It is used to protect, propagate and develop wildlife.
Grazing domestic animals inside national parks is prohibited
All private rights and forestry activities are prohibited inside a national park
 
Wildlife sanctuary is an area that is reserved for the conservation of animals only.
  1. It protects animals only
  2. It allows operations such as harvesting of timber, collection of forest products, private ownership rights and forestry operations, provided it does not affect animals adversely
Gene sanctuary is an area where plants are conserved.
Other projects for the conservation of animals are Project Tiger, Gir Lion Project, Crocodile breeding project, project elephant etc
 
Advantages of in-situ conservation
  1. It is cheap and convenient
  2. Species get adjusted to natural disasters like drought, floods, forest fires etc.
Disadvantages of in-situ conservation
  1. A large surface area of earth is required to preserve biodiversity
  2. Maintenance is not proper due to shortage of staff and pollution
Ex-situ conservation
Ex-situ conservation involves protection of flora and fauna outside their natural habitats. This type of conservation is mainly done for conservation of crop varieties and wild relatives of crops.
  1. Ex-situ conservation involves maintenance and breeding of endangered plant and animal species under controlled conditions
  2. It identifies those species that are at a high risk of extinction
  3. It prefers species that are important for man in the near future among the endangered species.
Important centers of ex-situ conservation:
  1. Botanical gardens
  2. Seed banks
  3. Microbial culture collections
  4. Tissue and cell cultures
  5. Museums and
  6. Zoological gardens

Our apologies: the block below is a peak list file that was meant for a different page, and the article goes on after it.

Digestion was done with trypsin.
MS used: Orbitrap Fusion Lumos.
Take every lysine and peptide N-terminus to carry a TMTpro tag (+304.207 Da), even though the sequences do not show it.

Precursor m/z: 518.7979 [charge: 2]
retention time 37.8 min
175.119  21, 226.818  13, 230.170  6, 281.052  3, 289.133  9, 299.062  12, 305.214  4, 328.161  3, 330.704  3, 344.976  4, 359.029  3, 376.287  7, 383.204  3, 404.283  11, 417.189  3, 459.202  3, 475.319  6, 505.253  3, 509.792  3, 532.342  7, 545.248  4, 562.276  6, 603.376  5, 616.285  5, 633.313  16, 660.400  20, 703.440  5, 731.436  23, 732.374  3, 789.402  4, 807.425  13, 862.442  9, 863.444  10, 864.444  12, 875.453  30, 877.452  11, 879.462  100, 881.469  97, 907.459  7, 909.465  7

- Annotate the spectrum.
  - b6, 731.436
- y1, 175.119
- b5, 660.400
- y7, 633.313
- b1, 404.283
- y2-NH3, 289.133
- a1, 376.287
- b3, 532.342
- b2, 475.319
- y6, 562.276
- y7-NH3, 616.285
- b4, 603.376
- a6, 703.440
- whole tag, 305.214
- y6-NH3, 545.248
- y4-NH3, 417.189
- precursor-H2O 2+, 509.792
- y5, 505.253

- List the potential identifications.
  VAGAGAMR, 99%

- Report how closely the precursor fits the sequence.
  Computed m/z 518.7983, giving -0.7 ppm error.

Methods of ex-situ conservation
National Bureau of Plant Genetic Resources (NPBGR) It is located in New Delhi and uses the Cryopreservation Technique to preserve agricultural and horticultural crops. Cryopreservation technique involves using liquid nitrogen at -196 C. Varieties of rice, turnip, radish, tomato, onion, carrot, chilli, tobacco have been successfully preserved for years using this technique.
 
National Bureau of Animal Genetic Resources (NPAGR) It is located in Karnal, Haryana and preserves the semen of domesticated bovine animals.
 
National Facility for Plant Tissue Culture Repository (NFPTCR) In this facility, conservation of varieties of crop plants or trees is done using tissue culture. This facility has been created within the NPBGR.
 
Advantages of Ex-situ conservation
  1. Survival of endangered species is increasing due to special care and attention
  2. In captive breeding the animals are assured of food, water, shelter and security thereby have a longer life span
  3. It is carried-out in cases of endangered species that do not have any chance of survival in the wild
Disadvantages of Ex-situ conservation
  1. It is an expensive method
  2. Freedom of wildlife is lost
  3. Animals cannot survive in the natural environment